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The Chicago Manual of Style is most commonly used in Humanities and Social Sciences. The most recent version of Chicago is the 16th Edition which is available at the Information Desk on the 2nd floor of the J.N. Desmarais Library, or you may consult Purdue University’s well-respected and up-to-date online guide.

N.B. Chicago uses two different forms: the Author-Date system and the Notes and Bibliography system. The latter is the most commonly used in humanities. Turabian Style is based on the two Chicago forms, but it does not constitute Chicago. Make sure you use the proper style and form as requested by your professor.

In the following quick reference guide, we will be using Chicago Notes and Bibliography. For the first notation, include all of the source information: author, title, and publishing data. When citing a source a second time, include the author’s last name, the abbreviated title, and the pages. If a source is cited more than two times successively, use “Ibid.” followed by the page numbers (if differing). Notes are formatted as footnotes or endnotes beginning with “1.”



N.B. Chicago style uses hanging indents in its bibliography (which is not replicated here).

Lastname, Firstname. Book Title. Location of publication: publisher, year.

Obama, Barack. The Audacity of Hope: Thoughts on Reclaiming the American Dream. New York: Vintage Books, 2006.

Translated Book

Lastname, Firstname. Book Title. Translated by Firstname Lastname. Location of publication: publisher, year.

De Saint-Exupéry, Antoine. The Little Prince. Translated by Katherine Woods. San Diego: Harcourt, Brace, & World, 1971.

Chapter in a Collected Work

Lastname, Firstname. “Chapter Title.” In Book Title, edited by Firstname Lastname, pages. Location of publication: publisher, year.

Barman, Jean. “Taming Aboriginal sexuality: Gender, Power, and Race in British Columbia, 1850-1900.” In In the Days of our Grandmothers: A Reader in Aboriginal Women’s History in Canada. Edited by Mary-Ellen Kelm and Lorna Townsend, 270-300. Toronto: University of Toronto Press, 2010.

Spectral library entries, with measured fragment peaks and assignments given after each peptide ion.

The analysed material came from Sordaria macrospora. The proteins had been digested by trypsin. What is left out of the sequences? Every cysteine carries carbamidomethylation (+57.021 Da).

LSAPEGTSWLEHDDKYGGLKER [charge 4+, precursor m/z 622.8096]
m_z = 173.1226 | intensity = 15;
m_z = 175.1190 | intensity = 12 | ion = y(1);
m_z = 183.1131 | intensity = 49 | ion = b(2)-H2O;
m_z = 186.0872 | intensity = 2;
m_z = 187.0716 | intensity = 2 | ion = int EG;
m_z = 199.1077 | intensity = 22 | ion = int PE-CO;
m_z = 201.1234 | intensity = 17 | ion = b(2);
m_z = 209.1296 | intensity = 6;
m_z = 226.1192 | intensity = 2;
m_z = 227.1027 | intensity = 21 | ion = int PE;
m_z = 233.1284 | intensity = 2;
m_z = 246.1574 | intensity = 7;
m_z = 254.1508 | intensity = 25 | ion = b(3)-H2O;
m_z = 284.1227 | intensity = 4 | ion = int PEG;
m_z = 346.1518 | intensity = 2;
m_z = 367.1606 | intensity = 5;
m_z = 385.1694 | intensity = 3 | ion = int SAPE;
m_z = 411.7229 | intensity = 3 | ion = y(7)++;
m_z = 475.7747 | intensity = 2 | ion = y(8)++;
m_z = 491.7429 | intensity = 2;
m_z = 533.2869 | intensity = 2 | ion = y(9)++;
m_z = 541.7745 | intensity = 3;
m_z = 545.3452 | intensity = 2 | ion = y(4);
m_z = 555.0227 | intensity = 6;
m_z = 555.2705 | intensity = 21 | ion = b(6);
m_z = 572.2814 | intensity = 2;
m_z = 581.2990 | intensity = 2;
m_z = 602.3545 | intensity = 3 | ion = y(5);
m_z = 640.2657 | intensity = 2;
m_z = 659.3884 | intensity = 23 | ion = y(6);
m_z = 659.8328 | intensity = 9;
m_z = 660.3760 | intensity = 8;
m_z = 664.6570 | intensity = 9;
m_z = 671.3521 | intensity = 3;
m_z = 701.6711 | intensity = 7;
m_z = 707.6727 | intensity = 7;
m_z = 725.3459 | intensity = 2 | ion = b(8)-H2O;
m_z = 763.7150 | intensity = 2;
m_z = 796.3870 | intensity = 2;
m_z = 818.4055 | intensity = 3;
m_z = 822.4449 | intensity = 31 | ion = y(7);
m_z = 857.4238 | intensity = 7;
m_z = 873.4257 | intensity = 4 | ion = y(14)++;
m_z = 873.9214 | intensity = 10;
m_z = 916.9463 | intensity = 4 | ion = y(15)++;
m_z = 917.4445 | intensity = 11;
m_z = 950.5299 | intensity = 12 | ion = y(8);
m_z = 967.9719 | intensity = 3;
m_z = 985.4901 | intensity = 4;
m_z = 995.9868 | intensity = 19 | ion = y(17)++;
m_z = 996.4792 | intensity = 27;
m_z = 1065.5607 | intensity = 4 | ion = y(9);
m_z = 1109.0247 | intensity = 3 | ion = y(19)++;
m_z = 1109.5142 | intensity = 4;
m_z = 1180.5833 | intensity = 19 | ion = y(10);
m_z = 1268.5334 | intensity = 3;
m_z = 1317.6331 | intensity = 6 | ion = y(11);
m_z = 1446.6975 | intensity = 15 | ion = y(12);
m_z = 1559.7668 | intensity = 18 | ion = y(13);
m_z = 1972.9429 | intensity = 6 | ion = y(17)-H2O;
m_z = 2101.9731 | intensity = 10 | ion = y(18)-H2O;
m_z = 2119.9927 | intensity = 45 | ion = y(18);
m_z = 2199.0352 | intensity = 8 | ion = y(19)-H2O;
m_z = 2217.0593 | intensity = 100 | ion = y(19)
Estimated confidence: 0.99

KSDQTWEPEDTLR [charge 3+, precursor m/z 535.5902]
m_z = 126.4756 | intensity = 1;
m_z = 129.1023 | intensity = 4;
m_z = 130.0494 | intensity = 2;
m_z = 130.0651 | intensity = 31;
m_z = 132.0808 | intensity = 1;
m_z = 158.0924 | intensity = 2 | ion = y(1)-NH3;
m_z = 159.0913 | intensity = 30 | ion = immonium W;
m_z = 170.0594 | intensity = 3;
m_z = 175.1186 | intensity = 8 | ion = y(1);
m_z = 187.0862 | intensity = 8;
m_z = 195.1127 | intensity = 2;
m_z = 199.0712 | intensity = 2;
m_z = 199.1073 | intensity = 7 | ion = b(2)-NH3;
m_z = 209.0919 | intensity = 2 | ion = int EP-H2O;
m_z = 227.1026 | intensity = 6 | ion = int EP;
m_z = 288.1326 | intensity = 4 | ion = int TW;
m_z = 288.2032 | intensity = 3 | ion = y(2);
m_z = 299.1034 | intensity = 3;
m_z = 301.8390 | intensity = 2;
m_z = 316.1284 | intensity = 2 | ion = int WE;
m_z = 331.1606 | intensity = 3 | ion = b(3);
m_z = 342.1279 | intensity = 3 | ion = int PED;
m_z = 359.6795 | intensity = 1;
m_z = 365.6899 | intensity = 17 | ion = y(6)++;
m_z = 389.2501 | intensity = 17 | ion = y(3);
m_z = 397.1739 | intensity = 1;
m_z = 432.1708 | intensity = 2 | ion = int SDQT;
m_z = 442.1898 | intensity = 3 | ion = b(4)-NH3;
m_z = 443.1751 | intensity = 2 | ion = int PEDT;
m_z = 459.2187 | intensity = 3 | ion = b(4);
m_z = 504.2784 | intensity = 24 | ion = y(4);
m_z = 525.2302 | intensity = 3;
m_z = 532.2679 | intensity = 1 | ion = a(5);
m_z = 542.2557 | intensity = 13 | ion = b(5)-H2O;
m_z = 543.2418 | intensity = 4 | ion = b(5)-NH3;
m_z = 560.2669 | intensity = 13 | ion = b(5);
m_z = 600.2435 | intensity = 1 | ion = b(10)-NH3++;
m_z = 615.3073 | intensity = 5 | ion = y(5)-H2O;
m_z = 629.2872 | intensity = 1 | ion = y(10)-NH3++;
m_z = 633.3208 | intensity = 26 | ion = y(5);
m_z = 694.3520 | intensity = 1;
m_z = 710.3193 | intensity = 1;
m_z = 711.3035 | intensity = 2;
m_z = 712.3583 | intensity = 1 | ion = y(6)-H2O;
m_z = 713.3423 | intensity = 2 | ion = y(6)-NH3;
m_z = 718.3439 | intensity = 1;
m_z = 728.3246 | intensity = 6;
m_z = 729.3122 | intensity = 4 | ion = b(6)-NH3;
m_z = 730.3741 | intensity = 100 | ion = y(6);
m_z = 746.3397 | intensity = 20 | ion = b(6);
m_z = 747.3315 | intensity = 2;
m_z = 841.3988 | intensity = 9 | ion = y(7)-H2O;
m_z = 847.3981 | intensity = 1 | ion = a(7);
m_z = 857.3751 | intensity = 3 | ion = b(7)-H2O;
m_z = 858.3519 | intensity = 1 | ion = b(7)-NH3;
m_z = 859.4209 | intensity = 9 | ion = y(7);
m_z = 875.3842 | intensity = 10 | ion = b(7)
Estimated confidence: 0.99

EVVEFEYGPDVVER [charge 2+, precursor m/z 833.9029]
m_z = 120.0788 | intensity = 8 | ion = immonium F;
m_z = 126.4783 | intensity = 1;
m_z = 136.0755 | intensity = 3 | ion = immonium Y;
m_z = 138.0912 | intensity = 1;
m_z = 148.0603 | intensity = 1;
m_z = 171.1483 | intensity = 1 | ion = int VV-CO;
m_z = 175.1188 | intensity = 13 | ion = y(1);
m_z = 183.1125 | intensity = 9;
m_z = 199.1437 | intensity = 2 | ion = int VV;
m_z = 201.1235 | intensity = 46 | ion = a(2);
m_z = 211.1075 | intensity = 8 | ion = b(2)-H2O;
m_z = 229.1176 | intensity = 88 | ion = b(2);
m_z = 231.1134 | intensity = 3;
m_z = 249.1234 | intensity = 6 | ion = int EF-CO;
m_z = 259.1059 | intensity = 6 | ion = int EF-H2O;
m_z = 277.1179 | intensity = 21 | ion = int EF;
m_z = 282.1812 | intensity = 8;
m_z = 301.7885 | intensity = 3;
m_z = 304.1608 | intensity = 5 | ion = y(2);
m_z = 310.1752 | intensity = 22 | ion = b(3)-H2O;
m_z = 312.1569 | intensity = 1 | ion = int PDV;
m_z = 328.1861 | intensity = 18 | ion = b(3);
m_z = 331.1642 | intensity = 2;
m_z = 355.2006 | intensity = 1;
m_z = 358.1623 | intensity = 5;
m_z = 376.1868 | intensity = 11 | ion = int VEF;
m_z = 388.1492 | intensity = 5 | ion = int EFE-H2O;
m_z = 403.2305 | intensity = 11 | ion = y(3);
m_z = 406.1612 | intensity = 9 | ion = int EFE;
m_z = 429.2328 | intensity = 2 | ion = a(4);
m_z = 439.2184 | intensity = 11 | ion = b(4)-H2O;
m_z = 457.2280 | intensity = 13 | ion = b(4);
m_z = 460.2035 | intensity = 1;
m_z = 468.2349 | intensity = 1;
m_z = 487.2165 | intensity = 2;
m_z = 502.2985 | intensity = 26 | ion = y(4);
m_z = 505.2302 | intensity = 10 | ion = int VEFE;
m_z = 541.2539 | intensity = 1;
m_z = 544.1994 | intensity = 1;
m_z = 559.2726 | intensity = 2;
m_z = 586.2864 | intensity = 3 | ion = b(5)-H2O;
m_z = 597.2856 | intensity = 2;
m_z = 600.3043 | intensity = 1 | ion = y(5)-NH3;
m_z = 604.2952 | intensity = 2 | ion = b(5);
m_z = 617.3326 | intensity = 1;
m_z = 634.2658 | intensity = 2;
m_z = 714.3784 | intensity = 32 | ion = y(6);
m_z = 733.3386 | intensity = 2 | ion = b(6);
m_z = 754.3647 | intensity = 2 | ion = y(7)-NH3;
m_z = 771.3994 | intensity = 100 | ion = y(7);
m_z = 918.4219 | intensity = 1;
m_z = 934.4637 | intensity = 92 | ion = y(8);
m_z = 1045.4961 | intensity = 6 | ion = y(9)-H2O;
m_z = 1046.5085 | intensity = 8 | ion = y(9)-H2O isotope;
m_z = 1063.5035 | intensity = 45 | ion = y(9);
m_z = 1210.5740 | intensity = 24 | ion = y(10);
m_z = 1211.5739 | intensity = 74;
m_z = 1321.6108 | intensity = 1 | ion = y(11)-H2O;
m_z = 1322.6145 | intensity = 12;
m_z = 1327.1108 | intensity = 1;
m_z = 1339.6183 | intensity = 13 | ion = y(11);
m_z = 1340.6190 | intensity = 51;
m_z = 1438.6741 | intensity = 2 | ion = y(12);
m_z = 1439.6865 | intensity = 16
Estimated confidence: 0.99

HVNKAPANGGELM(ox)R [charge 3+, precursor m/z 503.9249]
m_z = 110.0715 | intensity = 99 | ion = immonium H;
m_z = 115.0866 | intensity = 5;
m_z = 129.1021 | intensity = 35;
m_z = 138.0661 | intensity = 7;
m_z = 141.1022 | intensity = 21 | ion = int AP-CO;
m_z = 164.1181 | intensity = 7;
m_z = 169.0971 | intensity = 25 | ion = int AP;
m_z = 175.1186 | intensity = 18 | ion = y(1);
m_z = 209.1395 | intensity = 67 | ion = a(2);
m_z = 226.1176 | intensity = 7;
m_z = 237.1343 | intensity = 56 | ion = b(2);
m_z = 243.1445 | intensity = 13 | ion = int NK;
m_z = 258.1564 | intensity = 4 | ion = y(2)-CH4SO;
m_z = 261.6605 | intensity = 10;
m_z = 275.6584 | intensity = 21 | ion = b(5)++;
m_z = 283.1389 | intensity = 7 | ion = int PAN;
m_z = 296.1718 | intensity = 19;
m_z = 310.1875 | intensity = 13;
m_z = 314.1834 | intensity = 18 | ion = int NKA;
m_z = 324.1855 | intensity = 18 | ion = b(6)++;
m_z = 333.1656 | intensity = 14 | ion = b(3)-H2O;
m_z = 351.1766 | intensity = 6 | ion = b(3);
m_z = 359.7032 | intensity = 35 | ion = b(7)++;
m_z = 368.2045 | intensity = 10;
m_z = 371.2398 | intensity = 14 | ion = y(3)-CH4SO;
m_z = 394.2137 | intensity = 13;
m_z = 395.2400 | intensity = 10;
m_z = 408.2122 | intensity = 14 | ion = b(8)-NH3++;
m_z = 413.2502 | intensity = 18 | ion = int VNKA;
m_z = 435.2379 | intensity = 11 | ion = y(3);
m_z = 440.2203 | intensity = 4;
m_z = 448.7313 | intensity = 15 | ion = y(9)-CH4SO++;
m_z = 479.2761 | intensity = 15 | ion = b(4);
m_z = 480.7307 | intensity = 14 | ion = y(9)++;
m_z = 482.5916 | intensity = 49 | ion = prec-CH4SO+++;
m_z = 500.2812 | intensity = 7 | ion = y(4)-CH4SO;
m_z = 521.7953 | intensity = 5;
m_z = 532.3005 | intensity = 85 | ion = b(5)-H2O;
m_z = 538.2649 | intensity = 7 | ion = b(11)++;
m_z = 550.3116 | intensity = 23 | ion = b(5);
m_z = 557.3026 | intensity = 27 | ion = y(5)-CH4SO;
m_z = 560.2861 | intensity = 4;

Journal Article

Lastname, Firstname. “Article Title.” Journal Title Volume, no.# (year): pages. Accessed Month day, year (if applicable). URL or doi.

Buchanan, Brett. “The Time of the Animal.” PhaenEx: Journal of Existential and Phenomenological Theory and Culture, 2 no.2 (2007): 61-80. Accessed >November 7, 2012.

Newspaper Article

Lastname, Firstname. “Article Title.” Newspaper (place of publication), Month day, year. URL (if applicable).

Smith, Teresa. “Drought-Stricken Almonte Farmer Receives Much-Needed Hay from Saskatchewan.” Ottawa Citizen (Ottawa), October 31, 2012.

Online Presentation /Conference

Name of presenter. “Presentation Title if available.” Presented to Name of conference and organization, place, date. URL.

Brown, Brené. “The Power of Vulnerability.” Presented to Ted Talks, Houston, June 2010.


Author, screen name, or editor. “Title of page.” Website name, date last modified (if available). Date accessed (if not modified). URL.

Historica Dominion Institute. Richard Pierpoint. Historica Dominion Institute. Accessed November 8, 2012.


Generally, blogs are listed in the notes and not the bibliography. However, if it is a blog of significance you may add it to your bibliography. If the title includes the word “blog” there is no need to repeat it within parentheses.

In the notes:
Author or screen name, “Title of Article,” Title of Blog (blog), creation date, URL.

Geist, Michael, “Canadian Copyright Reform in Force: Expanded User Rights Now the Law,” Michael Geist, November 7, 2012,